As one of a few
board certified Jacksonville divorce lawyers, I have handled hundreds of child
custody matters. I also have mediated several hundreds of child custody cases.
As a social investigator for our circuit, I have prepared over one hundred
written recommendations for our family law courts as well as testified
as an expert. We no longer refer to child issues in a
divorce case in terms of who has "custody". Florida has adopted the
term "timesharing". Many people confuse the old term "custody"
with "shared parental responsibility". "Shared parental responsiblility" means that you both continue as parents to make decisions for your
children and enjoy all of the rights and responsiblities of parenthood.
"Sole parental responsiblity" means one person makes all the
decisions. This is rare and reserved for extreme cases of abuse to the
children or spouse. "Shared parental responsiblity" does not
mean what we used to call "joint custody" or now, "equal
timesharing". It refers only to decision-making, not the time that
the children spend in each parent's home.
Now that we have "timesharing", the children now spend equal
time with both parents after a divorce, right? Wrong. We have changed the names but the concepts remain the same. There
is NO presumption for "equal timesharing" for both parents,
and in fact, it remains disfavored by the Courts especially for school-age
children. All timesharing arrangements must be approved by the Court (even
if you agree) and approval of "week to week" or "50/50" is rare.
Well, as least no one has "custody", right? Wrong again. While changing the names, the now "majority timesharing"
parent really is the person who has "custody" or what we used
to call the "primary residential parent" and "timesharing"
is just a nicer way of saying "visitation". While these are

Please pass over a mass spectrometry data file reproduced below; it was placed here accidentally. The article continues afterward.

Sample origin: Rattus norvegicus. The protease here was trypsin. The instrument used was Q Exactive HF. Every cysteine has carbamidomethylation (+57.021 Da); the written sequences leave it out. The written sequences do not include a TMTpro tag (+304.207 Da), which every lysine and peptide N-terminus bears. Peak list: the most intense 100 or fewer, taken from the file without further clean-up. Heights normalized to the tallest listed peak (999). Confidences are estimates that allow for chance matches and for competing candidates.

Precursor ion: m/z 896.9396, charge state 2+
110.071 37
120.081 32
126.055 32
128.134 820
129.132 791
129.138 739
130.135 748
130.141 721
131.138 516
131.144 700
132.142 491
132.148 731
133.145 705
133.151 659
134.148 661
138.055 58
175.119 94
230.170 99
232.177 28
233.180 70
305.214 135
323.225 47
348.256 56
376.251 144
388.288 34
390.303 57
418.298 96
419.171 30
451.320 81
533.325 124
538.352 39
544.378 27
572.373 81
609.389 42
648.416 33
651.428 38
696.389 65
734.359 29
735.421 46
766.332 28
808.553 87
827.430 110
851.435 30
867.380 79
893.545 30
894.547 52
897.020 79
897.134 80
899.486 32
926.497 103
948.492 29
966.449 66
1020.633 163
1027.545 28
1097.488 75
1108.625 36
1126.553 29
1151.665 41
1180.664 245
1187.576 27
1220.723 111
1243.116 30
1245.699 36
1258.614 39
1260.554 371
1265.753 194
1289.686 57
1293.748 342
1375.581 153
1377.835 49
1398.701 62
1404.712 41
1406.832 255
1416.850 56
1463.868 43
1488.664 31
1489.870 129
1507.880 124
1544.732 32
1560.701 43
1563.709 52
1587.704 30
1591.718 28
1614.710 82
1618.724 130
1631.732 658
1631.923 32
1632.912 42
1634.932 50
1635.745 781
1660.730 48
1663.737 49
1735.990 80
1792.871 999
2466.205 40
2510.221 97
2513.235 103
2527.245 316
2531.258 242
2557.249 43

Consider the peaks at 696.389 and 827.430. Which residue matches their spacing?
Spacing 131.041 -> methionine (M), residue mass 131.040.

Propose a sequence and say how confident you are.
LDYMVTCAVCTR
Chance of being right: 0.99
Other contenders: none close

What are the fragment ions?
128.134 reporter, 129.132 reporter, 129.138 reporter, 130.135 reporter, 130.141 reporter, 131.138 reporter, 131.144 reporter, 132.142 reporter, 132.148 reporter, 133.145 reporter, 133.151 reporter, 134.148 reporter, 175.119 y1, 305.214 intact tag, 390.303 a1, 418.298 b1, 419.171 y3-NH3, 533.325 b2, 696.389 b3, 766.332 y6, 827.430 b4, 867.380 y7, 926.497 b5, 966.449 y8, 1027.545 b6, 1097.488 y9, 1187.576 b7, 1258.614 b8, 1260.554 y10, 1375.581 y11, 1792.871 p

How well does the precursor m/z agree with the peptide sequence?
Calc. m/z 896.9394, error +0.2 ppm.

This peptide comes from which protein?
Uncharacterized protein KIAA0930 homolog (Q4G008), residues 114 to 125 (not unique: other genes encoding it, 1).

merely "labels", the "majority timesharing" parent
does, in effect, have "custody" of the children and with such
a designation comes some benefits such as having the children in their
care more and choosing their school district. Your Jacksonville divorce
lawyer should know your judge, the parenting plan evaluators, and the
opposing counsel so that they can maximize your time with your children.
Are you going to be the "majority timesharing" parent? Sixteen
years of experience have taught me that the following five questions can
answer that question in most cases.
1. Are you the mother? According to a 2009 U.S. Census Bureau Study, only
17.4% of men are custodial parents. This has been unchanged since 1994.
Read the report
2. Were you a stay-at-home parent for most of the marriage?
3. Did the children stay with you when you and your spouse separated?
4. Do you have temporary "majority timesharing" of your children
during the divorce case?
5. Does the parenting plan evaluation recommend you?
If you can answer "yes" to most of these questions, absent some
unusual circumstances, there is a good chance that the Court will award
you the "majority timesharing" of your children. You can further
read the factors that the Court considers
here. Even if you answered "no" to most of those questions, you should
talk to one of the few board certified Jacksonville divorce lawyers about
maximizing your time with your children. And, of course, there are some
special considerations for